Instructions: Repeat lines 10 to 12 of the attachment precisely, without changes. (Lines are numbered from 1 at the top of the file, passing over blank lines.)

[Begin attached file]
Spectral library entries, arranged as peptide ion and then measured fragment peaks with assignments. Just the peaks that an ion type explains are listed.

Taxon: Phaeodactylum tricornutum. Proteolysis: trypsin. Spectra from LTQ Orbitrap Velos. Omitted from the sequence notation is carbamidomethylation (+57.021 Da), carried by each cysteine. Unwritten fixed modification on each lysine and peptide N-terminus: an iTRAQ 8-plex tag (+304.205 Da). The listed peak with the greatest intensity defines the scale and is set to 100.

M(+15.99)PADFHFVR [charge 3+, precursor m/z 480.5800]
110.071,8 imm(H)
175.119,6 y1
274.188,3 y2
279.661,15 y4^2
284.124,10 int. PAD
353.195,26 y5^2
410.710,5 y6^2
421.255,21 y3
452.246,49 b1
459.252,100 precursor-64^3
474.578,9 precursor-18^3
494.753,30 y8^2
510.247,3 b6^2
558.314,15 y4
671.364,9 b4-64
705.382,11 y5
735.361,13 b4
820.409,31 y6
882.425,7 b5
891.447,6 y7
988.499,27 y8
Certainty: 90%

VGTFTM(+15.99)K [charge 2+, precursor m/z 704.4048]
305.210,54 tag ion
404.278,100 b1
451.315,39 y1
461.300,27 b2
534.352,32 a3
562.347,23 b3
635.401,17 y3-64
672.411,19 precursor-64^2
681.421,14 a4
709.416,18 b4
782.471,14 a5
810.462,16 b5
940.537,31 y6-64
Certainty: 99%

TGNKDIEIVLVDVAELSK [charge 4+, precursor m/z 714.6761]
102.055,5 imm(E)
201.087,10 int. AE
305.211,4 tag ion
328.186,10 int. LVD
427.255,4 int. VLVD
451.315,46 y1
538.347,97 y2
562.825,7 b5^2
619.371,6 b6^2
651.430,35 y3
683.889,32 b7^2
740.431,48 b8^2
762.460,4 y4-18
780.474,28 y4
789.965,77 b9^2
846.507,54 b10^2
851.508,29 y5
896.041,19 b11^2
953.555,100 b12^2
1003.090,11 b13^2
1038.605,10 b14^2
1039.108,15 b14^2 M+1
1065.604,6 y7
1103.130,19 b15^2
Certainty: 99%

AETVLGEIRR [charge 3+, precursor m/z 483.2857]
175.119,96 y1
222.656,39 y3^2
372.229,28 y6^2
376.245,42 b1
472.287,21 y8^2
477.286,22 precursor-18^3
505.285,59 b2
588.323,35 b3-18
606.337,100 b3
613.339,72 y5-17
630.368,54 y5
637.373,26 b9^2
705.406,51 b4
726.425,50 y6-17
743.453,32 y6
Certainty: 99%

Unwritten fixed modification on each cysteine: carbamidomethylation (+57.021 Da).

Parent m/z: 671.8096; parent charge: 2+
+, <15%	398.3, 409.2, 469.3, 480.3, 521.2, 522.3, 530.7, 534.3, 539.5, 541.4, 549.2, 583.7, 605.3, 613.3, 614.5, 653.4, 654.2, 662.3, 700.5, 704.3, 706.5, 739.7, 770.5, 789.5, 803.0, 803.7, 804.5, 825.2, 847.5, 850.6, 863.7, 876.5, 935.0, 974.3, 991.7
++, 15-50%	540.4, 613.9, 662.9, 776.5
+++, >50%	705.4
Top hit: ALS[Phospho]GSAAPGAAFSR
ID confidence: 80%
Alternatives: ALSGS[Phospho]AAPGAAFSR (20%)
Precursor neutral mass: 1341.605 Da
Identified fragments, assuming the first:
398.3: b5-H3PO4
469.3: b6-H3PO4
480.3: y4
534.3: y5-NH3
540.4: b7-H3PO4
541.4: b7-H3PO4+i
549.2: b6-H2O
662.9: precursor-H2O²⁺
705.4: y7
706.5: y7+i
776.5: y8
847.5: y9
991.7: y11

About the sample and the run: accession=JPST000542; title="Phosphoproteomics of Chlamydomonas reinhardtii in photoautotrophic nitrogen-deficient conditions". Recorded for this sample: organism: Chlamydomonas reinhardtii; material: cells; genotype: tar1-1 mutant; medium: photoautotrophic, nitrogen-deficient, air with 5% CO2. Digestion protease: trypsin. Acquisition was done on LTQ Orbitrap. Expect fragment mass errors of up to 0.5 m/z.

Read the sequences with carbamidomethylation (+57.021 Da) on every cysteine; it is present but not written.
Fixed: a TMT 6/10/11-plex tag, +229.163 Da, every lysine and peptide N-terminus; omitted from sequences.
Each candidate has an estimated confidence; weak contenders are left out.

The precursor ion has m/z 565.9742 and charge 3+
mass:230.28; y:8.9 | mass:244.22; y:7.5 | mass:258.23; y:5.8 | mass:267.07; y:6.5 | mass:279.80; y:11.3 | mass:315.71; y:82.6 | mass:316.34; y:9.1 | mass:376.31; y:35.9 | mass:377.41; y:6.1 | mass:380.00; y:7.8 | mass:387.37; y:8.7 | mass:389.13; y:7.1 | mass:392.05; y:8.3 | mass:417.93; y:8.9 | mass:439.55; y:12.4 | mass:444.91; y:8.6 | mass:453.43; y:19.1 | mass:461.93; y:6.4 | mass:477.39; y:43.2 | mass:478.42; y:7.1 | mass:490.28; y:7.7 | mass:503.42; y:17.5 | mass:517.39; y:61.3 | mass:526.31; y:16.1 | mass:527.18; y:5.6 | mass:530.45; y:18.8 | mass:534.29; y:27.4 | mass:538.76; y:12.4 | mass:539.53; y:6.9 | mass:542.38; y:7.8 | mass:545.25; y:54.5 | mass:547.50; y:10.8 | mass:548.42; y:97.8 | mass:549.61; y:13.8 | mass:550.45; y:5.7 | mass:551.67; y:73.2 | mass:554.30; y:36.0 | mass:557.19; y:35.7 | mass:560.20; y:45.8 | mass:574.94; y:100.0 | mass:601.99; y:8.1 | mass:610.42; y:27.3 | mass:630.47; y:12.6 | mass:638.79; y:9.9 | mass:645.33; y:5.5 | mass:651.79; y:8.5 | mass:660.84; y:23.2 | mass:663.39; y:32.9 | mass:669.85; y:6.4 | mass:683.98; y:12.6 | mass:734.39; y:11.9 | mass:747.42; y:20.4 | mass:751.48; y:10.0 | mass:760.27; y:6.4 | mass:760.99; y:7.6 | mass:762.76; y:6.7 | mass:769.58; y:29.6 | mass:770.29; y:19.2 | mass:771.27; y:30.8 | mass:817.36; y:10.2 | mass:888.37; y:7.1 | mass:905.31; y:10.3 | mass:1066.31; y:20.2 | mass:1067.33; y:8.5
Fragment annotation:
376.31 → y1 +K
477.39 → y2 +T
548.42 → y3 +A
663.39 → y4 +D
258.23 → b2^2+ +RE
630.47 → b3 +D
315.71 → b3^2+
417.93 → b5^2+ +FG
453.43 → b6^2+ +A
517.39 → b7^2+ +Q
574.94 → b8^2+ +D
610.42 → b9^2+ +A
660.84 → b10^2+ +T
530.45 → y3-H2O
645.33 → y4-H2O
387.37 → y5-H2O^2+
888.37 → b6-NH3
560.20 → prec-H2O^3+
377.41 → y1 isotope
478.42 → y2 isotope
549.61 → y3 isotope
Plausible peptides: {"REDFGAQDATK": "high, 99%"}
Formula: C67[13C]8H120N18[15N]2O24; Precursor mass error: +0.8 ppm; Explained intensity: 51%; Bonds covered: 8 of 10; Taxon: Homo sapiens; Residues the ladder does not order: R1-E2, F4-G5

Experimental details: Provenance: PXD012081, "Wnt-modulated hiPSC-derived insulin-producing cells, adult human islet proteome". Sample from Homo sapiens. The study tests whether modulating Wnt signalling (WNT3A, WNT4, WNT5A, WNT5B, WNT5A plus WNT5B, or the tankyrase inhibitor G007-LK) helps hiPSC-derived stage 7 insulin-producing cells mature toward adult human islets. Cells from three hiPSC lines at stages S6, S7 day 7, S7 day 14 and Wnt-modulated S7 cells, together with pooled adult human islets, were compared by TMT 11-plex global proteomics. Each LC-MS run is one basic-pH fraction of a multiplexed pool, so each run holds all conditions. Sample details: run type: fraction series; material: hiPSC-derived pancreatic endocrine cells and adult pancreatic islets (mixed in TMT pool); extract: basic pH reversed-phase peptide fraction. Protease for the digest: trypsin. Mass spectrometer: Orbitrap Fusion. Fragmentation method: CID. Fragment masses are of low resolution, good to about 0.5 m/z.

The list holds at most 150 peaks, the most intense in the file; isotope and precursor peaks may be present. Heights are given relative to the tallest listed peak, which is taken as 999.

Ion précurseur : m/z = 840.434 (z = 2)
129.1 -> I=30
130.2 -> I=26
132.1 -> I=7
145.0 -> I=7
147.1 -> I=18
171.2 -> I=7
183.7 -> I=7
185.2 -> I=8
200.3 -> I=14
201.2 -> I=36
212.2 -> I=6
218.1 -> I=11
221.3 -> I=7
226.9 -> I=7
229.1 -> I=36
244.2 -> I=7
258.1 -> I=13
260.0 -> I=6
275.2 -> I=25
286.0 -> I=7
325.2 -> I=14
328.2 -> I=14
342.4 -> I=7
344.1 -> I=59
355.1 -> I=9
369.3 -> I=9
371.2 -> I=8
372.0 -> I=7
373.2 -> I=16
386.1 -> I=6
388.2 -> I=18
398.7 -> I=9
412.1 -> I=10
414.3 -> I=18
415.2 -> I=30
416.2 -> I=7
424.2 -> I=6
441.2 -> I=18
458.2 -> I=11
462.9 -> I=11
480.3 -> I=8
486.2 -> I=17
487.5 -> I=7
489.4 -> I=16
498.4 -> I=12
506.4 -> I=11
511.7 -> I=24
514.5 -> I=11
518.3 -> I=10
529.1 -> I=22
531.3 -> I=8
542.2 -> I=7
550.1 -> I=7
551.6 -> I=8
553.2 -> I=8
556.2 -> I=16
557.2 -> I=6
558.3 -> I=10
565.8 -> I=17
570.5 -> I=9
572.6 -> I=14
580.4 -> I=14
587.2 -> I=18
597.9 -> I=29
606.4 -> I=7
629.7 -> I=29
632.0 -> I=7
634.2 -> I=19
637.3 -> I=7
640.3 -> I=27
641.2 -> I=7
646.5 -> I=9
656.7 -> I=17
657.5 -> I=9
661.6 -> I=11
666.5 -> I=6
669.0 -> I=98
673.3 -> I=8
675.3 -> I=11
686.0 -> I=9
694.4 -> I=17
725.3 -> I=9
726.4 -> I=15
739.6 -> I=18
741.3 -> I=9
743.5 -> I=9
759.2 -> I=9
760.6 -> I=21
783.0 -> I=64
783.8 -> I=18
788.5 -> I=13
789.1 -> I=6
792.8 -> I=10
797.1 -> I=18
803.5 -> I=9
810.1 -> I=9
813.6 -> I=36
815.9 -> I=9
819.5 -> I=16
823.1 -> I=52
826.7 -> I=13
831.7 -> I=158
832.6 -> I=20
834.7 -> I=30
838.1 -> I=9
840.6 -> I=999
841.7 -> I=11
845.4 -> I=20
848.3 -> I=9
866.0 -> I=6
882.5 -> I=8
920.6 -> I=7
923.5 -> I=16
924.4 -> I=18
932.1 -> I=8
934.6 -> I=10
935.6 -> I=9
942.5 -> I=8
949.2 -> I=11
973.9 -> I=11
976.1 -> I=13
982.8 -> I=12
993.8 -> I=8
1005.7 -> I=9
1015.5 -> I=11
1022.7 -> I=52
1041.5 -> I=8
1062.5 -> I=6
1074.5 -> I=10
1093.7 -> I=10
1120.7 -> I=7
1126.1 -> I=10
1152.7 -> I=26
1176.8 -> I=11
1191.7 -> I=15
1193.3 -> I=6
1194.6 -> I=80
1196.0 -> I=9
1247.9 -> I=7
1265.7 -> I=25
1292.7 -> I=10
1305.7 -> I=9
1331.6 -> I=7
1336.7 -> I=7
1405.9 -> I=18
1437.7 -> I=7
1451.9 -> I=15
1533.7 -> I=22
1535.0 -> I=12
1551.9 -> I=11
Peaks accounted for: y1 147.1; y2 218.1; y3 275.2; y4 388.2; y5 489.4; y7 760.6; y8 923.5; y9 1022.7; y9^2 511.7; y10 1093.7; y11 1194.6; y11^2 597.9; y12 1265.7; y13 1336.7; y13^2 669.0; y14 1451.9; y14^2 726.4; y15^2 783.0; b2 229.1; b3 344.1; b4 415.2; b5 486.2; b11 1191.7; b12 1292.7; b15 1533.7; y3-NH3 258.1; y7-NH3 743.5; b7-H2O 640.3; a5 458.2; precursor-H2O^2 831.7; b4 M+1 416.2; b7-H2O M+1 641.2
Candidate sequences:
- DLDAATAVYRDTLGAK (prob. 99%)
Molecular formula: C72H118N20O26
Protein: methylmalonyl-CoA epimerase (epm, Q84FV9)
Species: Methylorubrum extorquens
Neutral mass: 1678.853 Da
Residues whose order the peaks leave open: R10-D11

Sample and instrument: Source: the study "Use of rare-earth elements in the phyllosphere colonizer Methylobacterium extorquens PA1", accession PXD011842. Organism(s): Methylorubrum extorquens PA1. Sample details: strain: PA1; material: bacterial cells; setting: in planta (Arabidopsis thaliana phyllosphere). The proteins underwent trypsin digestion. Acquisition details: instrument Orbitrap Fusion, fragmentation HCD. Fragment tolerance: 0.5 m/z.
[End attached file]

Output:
410.710,5 y6^2
421.255,21 y3
452.246,49 b1